27/05/2021 - 15:29

Space Collective puts plan in motion

27/05/2021 - 15:29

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Three former directors of one of the state’s largest architecture practices have struck out on their own.

Space Collective puts plan in motion
Mandy Leung with Tom Letherbarrow (centre) and Felipe Soto. Photo: David Henry

Sometimes all it takes is a glass of wine to turn an idea into a solid business plan.

At least that was the case for Felipe Soto and Tom Letherbarrow, who had worked together at Hillam Architects, one of the state’s biggest architecture practices, for the past several years. 

The pair had been in discussions over the possibility of starting their own design studio for some time, especially during lunch breaks in a Subiaco park. 

(view a PDF version of this special report)

But it wasn’t until recently that they decided to take the next step. 

“We’d had a few glasses of wine and said, ‘Why don’t we give it a crack?” Mr Soto told Business News

“It was the right time in our careers after years working for a successful company like Hillam, and the right time in the market and in Perth to put our name out there.

“We were chatting years before, but it wasn’t such a great moment. We were growing our families … so we put it on pause for a while.” 

Messrs Soto and Letherbarrow later brought fellow former Hillam director and a current Western Australian councillor for the Australian Institute of Architects, Mandy Leung, into the fold.

Together, they launched Space Collective Architects in March this year. 

Mr Letherbarrow said Perth’s strong economic performance through the pandemic, and the subsequent spike in property activity, had presented an opportune time to launch the new venture. 

“What’s happening in property and the demand for good quality housing stock was one of the big pulls, there’s obviously an opportunity there,” Mr Letherbarrow told Business News

“And we think there’s a real market for a design-focused, quality architect that does really good mixed-use and residential projects, and that’s got a commercial slant to them as well. 

“Hillam and MJA Studio do them [those projects] really well … but for a city with the high demand at the moment, we feel there’s a real opening in the market.” 

Operating from an office in Shenton Park, the practice already has about 10 projects on its books spanning Scarborough, Como, Cockburn and the western suburbs. 

“We’re all advocates for Perth becoming a better city; we’ve looked into the problems of sprawl … and the opportunities for residential projects of various scale to contribute to the densification of Perth urban infill projects, regeneration, and making better places to live,” Mr Letherbarrow said.

“That’s one of the founding drivers for the practice.” 

Mr Soto said multi-residential and mixed-use project experience was limited in Perth, which presented an additional gap in the market for Space Collective to fill, pointing to the trio’s diverse skill sets and backgrounds.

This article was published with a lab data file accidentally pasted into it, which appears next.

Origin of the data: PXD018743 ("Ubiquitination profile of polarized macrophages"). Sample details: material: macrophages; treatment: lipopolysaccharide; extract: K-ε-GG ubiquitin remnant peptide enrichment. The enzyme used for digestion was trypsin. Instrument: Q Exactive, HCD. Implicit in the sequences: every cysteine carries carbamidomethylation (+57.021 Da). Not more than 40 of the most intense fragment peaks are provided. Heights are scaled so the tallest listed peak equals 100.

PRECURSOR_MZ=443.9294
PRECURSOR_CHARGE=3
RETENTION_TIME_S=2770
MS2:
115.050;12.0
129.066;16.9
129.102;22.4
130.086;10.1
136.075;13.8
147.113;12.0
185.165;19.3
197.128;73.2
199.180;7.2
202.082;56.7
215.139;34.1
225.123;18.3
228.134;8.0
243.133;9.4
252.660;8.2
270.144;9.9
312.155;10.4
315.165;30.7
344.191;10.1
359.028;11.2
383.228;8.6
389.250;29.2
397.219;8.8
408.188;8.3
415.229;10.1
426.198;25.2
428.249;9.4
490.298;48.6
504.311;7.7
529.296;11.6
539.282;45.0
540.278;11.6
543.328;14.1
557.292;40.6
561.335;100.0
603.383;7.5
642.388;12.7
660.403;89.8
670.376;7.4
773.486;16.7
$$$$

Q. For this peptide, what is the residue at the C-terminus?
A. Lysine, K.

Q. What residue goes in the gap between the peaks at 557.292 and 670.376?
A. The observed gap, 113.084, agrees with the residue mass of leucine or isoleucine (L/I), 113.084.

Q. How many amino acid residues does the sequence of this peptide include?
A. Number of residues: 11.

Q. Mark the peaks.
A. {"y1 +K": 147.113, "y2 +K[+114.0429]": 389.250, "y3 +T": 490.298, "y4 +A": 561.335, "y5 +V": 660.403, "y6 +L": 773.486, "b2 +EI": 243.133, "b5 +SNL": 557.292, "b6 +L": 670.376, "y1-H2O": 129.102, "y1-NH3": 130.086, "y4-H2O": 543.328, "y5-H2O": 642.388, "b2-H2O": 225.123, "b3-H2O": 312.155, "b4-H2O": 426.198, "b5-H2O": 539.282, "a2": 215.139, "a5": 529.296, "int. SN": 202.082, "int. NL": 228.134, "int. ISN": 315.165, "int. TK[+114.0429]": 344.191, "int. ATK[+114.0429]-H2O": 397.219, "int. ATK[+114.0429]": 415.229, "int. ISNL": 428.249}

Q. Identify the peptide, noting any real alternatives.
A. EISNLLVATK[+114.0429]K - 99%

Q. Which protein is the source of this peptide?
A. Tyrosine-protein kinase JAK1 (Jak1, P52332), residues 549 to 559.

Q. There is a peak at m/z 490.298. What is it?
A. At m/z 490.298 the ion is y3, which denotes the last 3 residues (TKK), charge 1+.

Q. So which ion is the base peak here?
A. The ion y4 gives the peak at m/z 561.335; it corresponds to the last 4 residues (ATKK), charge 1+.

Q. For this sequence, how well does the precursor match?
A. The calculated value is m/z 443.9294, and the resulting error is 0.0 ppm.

Ms Leung, originally from Hong Kong, specialised in technical compliance; British-born Mr Letherbarrow mostly focused on operations and business development; and Mr Soto largely provided the creative brains, applying a cosmopolitan flair to design, influenced by his South American heritage. 

“The advantage is we complement each other; we bring different skills in the way we think,” Mr Soto said. 

“Another thing that is important to us is we want to be seen challenging the way the typical collaboration is put together. We see the opportunity to collaborate with different architects, artists, landscapers, consultants … in different areas. 

“We don’t want to be seen as an in-house machine; we’ve identified [that] if you bring the right people to the table, you’re going to get a much better outcome.”

For example, Mr Soto said, there could be scope on a residential project to then collaborate with an external interior designer. 

“It’s about bringing people together into a multi-residential environment to have a different look at the same brief,” he said. 

Mr Letherbarrow said it was that collective philosophy that ultimately influenced the business’s name. 

“It’s a play on words,” he said. 

“Architecture is a collective of spaces but it’s also that we see ourselves as a wide party of consultants and other design professionals.

“We didn’t want to name the practice with our own names, we wanted to remove the ego part of it … to be a true design collective. 

“It’s all about like-minded, talented people.” 

During the past month, the practice had doubled its full-time staff, Mr Letherbarrow said. 

However, the principals were mindful of growing too rapidly, and planned for steady development of a team of 10-12 this year.

Growth of that nature could place the firm among the top 10 of WA’s largest architecture practices, as ranked by the number of full-time WA-based registered architects on Business News’s Data & Insights (see page 44). 

Messrs Letherbarrow and Soto said launching the firm during what could be a defining time for density design in Perth had been a rewarding experience, with design becoming more important in response to some of the challenges the community typically raised (such as height, overshadowing, bulk and scale). 

“We’ve been advocates for medium-density design and advertising codes, all of us contributed to those while at Hillam,” Mr Letherbarrow said. 

“And we just think we can do things better; we’ve got a wealth of experience from Hillam, with some of those projects starting to lead the way in residential design.”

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